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2013 Retina MacBook Pro Benchmarks: Finding the Value

2013-macbook-pro-benchmarks

MacBook Pro benchmarks, benchmarks, benchmarks! Apple’s Haswell-powered pro portables don’t offer eye-popping performance gains, but there is still a lot to love. Whereas most folks are excited by the all-day battery life, Cupertino’s newest professional portables also feature much improved graphics performance, especially in the entry-level models.

And, what about that battery life? Apple is saying its 13-inch Retina MBPs can deliver 9 hours of useable battery time, while the 15-inchers will keep chugging for 8 hours.

That said, given Apple’s strong reputation for under promising and over delivering on its battery performance claims, as well as early independent testing, it’s a safe bet that the new Retina MacBooks will go all-day.

As always, your mileage could vary.

2013 Retina Benchmarks

In terms of processor and graphics performance, the new Macbook Pros are much more of mixed bag. Specifically, there isn’t a huge performance gulf between the low and midrange models.

2013-macbook-pro-single-core-benchmarks

Much like the MacBook Air update earlier this year, the MacBook Pro update provides only a modest improvement in processor performance. However, the improvements in other areas, such as battery life and graphics performance, may make this a compelling upgrade for users with a first-generation Retina MacBook Pro — John Poole, GeekBench founder.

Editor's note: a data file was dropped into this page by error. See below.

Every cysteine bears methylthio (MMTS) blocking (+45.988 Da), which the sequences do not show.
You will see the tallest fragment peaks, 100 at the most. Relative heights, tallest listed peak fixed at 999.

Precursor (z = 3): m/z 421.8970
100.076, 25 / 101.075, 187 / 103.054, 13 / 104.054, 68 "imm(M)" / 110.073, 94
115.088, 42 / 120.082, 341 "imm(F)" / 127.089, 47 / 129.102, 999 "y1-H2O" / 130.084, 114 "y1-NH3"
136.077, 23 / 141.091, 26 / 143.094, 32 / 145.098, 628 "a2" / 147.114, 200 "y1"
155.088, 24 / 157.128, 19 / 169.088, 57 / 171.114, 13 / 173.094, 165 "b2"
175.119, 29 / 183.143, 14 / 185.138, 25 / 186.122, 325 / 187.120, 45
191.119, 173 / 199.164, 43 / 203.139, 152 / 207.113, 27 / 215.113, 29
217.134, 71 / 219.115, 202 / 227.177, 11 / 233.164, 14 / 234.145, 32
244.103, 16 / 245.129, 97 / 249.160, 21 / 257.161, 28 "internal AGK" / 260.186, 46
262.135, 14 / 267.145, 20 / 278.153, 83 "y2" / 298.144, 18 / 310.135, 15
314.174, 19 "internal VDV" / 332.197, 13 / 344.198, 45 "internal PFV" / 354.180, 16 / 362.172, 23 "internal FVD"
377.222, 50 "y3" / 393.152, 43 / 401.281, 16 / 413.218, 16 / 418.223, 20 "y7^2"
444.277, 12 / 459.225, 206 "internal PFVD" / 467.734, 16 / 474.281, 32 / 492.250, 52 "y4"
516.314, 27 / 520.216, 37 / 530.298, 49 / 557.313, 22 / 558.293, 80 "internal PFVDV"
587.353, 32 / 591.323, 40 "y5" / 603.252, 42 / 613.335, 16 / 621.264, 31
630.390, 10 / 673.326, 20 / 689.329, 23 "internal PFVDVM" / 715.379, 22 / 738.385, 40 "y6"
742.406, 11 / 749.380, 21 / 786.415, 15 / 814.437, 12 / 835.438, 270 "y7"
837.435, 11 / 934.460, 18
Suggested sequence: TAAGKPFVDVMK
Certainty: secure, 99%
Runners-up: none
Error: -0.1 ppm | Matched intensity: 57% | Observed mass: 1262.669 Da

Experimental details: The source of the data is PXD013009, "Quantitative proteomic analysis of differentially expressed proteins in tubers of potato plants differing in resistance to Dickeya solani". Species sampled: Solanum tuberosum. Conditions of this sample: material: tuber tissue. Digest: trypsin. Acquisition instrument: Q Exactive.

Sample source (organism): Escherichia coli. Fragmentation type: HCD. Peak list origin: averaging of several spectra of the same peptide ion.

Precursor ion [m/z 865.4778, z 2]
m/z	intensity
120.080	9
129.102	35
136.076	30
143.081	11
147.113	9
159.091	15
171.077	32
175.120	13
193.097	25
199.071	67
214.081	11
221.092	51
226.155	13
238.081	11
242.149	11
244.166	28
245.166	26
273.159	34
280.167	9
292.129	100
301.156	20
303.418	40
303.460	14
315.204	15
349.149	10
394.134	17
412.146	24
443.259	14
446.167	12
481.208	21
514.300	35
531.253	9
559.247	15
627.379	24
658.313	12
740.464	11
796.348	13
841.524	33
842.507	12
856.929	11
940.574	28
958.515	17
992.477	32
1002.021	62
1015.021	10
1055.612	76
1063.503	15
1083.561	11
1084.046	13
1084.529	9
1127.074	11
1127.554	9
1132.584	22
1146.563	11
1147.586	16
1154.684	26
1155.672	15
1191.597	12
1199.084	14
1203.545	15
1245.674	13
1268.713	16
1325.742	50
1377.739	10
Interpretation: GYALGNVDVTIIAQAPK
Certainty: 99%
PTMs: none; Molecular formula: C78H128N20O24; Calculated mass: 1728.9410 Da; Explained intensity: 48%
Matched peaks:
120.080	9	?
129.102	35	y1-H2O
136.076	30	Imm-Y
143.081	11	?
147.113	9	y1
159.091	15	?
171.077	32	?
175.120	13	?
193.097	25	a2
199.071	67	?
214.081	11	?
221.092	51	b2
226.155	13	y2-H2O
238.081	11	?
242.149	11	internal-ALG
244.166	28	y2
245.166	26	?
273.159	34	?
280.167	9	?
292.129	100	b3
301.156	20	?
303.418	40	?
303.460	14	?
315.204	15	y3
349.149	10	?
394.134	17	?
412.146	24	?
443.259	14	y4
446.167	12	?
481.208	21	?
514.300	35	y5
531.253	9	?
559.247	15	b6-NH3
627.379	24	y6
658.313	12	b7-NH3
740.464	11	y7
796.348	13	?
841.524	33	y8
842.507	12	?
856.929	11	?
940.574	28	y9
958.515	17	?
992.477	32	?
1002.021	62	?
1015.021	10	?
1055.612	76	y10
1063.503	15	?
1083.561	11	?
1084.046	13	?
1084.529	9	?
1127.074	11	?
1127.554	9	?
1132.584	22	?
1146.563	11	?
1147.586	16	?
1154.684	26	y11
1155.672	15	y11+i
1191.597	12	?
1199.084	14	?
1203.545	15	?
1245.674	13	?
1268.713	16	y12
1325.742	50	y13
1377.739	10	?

2013-macbook-pro-dual-core-benchmarks

The most impressive improvements in the new laptops came courtesy of the new Iris graphics. Compared to the HD 4000 graphics in the early 2013 13-inch Retina MacBook Pro, the Iris graphics posted between 45 and 50 percent higher frame rates in Cinebench r15’s OpenGL tests and the Unigine Valley Benchmark. Unigen’s Heaven benchmark showed the new systems with about 65 percent improvement in frame rates over the earlier model — James Galbraith, Macworld.

Although there is certainly more than one way to interpret the above MacBook Pro benchmark numbers, the biggest differences between the various configurations seem to be their prices, which range from $1,299 to $2,599, rather than performance per se — i.e. 100 percent vs much less than that, respectively.

[Battery] Power Unleashed

This is perhaps unsurprising given how little attention Intel has given CPU processing power as opposed to the huge improvements in battery and integrated graphics performance in their latest silicon. In fact, the biggest advantage Intel’s new mobile Haswell processors have over previous generation chips is their ability to manage and control processing for benefit of improved battery life.

To whit, Apple’s just released OS X Mavericks offers a blend of battery and processing performance enhancements, like support for OpenCL 2 and OpenGL 4.1, and you don’t have to buy a new MacBook Pro to get (most of) those benefits — OS X Mavericks is free.

So, should you buy one of Apple’s pretty new MacBook Pros? If it’s all-day battery life you crave, then yes. Additionally, no one makes eye candy — a deliciously crisp Retina display housed inside a sexy, precision engineered Aluminum and glass body — like Apple.

Otherwise, you might want to shop elsewhere or wait until next year…

What’s your take?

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